There is an emerging market in the world of IoT, and service providers are yet to realize the potential of it. With x-as-a-Service — x taking the shape of either software, platform, or infrastructure — already in play, it is only a matter of time before Device-as-a-Service becomes a cash cow for these providers.
Like its predecessors, DaaS too is based on the pay-per-use model, which has been around for a while and has become popular among consumers, convenience being the selling point. From basic household utilities such as electricity to music and video streaming services like Spotify and Netflix, the PPU model has become a ubiquitous force that has changed the definition of consumption and is likely to end the concept of product ownership.
When the pay-per-use model is applied to smart appliances, the result is a Device-as-a-Service model. A consumer would be able to use a smart washing machine, dryer, refrigerator, or air conditioner without actually paying their heavy price tags, instead, they would pay a monthly fee based on their usage. Imagine paying a monthly bill for using a washing machine, the amount of which would vary should the user wash a handful of clothes, instead of washing an entire load of several pounds. The “units consumed” for a refrigerator would shoot up if its door is kept open longer than required, resulting in a spike in the monthly bill. Furthermore, harnessing the “smart” feature of an air conditioner, consumers could be advised to operate the appliance at a specific temperature or range to keep the monthly bill within a certain amount and avoid unnecessary surcharges. This, of course, would depend on external factors such as changes in seasons and climate.
There are several benefits of the Device-as-a-Service model:
From the viewpoint of service providers, the DaaS model would provide them with steady, predictable business after the initial installation of the appliance. Rather than receiving a lump sum amount for the outright purchase of an appliance, they would generate revenue from the monthly payments made by the consumer, regardless of the number of times the appliance is actually used in the 30-day period. Moreover, service providers can monitor the daily wear and tear of the appliances from the large volumes of data generated, thus enabling predictive maintenance. This would help in optimizing repair costs and inventory management of spare parts.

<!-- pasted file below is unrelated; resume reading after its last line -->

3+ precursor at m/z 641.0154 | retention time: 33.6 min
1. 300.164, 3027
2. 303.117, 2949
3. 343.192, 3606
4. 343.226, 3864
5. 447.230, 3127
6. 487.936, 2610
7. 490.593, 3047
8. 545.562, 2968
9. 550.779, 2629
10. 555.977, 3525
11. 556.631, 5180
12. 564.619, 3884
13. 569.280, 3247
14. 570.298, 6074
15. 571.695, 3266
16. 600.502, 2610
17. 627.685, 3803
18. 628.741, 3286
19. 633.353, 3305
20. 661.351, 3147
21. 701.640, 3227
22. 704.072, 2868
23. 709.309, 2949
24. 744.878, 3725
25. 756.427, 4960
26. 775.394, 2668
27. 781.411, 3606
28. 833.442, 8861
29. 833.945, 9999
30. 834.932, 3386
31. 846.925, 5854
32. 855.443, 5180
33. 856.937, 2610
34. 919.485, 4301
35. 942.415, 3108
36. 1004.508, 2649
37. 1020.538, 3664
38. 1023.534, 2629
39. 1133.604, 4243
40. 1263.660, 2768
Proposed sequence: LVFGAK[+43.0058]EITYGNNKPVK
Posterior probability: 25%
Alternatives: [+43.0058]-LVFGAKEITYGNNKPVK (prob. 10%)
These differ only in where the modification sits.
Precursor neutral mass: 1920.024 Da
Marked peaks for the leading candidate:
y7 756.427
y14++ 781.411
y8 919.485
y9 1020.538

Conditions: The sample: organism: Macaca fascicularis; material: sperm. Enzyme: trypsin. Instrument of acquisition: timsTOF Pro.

From the consumer viewpoint, convenience and flexibility are the highlights of the DaaS model. In the event that a consumer moves into a new home, they can do away with the hassle of shifting heavy appliances, and can simply inform their service provider of the change and continue their usage, uninterrupted. This would be possible due to the contractual nature of the model.
Environmentally, DaaS would avoid wasteful consumption of energy, aid in the timely maintenance of the appliance thereby extending its useful life, and optimize its usage in a way that would not harm the environment.
Companies like HP and Amazon already follow a pricing model that resonates with DaaS in some way. HP sells its printers at an economical price, charging more for the ink cartridges that its users purchase almost monthly. The online retail giant launched the Kindle, a revolutionary reading device, at a mouth-watering price, fully aware that the millions of e-book purchases would generate more revenue and turn out to be profitable in the long run. Carriers like Verizon and AT&T also follow a similar pricing model, dishing out subsidized smartphones in exchange for contractual agreements with a typical timespan of 24 months. These examples are a testament to the fact that data-driven consumption and billing is the future.
While IoT sensors are heavily used in automobiles and medical devices, their scope can be expanded to smart appliances as well. Whirlpool, for instance, has already taken the lead; the company can track the usage of its smart washing machines and even order detergents for its users before they run out of it. The only obstacle in the DaaS model is whether or not the current 4G networks would be able to manage so many connected appliances at a given point of time. Thanks to the rapid development of the faster, stable, and more reliable 5G network, this does not seem like much of a hurdle.
As companies put together the pieces of the IoT puzzle and become better equipped to handle vast amounts of data over superfast networks, the market of Device-as-a-Service seems to be a viable and obvious next step towards an IoT-enabled future.Share this post via: